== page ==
The Terminal Building’s primary role is to process people and their luggage to access aircraft. Put another way, the role of the terminal building is the process people, bags and aircraft in a safe and environmentally friendly manner and provide access to conveniences (like food and gifts).

The Design of the Terminal Building involves several engineering disciplines;

  • Civil,
  • Structural,
  • Architectural,
  • Building Services,
  • Fire and Security,
  • Information Technology and,
  • Special Airport Systems

The design is generally done by one or more consultants who will produce Specifications and Drawings that could be used for Tendering / Bidding of the works. When the Specifications and drawings are completed there will be over 100 unique Specifications and 1000’s of drawings; at a minimum.

Depending on the type of Construction Project; Design and Build; Design Development and Build; Build based on detailed Construction Drawings; to name a few; This will dictate how many Specifications and Drawings have to either be developed by the Owner / Consultant or the Contractor. Regardless of the type of Construction Project, there will significantly more Detailed Specifications and over 10,000 Construction Drawings (note: this would apply to a Terminal Building of over 400,000 square meters). The number of drawings and specifications necessary would be approximated during the planning process. This needs careful attention, as it will drive the number of engineers and computers necessary to prepare the construction documents (drawing preparation and approvals is the most common underestimated function that delays the starting of works).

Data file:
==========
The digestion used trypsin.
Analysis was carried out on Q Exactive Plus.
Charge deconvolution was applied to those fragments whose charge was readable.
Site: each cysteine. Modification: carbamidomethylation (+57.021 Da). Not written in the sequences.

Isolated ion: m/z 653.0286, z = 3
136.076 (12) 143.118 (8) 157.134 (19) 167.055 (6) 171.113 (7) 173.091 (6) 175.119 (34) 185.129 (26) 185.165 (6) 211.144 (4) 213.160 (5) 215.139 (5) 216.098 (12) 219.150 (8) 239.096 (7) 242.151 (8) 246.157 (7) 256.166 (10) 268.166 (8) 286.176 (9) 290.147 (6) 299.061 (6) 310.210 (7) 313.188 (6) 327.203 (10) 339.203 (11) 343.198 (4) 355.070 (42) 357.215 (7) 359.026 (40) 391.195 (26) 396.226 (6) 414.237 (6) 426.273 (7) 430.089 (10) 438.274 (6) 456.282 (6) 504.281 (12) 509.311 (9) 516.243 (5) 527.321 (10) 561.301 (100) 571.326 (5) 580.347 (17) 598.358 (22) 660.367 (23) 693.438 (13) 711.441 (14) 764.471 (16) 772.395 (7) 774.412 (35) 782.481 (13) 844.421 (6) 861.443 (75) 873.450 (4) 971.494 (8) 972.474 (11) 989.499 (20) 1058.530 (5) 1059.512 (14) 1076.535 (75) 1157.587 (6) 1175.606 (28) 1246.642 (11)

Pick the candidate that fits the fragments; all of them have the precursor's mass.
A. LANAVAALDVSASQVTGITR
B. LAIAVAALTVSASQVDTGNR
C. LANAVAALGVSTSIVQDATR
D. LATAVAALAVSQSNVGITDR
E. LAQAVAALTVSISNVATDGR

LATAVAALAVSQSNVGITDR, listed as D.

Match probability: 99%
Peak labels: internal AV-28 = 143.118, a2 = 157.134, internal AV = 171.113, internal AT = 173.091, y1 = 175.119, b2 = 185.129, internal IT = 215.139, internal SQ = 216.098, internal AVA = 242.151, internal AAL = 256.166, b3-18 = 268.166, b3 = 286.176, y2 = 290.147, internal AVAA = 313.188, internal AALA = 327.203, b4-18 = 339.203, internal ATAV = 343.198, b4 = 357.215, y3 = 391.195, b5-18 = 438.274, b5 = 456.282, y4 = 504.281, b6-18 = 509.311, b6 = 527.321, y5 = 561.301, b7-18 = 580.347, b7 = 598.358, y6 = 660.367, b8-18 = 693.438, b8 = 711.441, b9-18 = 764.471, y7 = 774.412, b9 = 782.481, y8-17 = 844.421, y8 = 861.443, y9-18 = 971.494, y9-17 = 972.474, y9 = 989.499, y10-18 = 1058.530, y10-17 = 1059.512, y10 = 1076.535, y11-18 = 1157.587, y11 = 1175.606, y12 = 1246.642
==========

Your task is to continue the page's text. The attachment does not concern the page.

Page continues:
Airport Systems Integration – Introduction

There are several approaches that could be used to do Systems Integration. This article will focus on Functional Integration within common types of systems. The following are subsets of the Functional Integration and not inclusive of all systems.

 Building Systems (BS) Integration

  • Mechanical / Electrical / Plumbing (MEP)
  • Building Management System (BMS)
  • Lifts, Escalators and Moving Walkways (LEMW)
  • Maintenance Management System (MMS)

 Information Technology Systems (ITS) Integration

  • Airport Information Management System (AIMS)
  • Information Network (IN)
  • Management Information System (MIS)
  • Point of Sale System (POS)
  • Master Clock System (MCS)
  • Gigabit Backbone Network (GBN)
  • Airport Operational Database (AODB)
  • Network Management System (NMS)
  • Cable Management System (CMS)
  • Fixed Communications System (FCS)

 Safety and Security Systems (SSS)

  • Fire Alarm System (FAS)
  • Closed Circuit Television System (CCTV)
  • Access Control System (ACS)
  • Public Address System (PAS)
  • Immigration System (IS)
  • Customs System (CS)
  • Police System (PS)

Special Airport Systems (SAS)

  • Baggage Handling System (BHS)
  • Passenger Loading Bridges (PLB)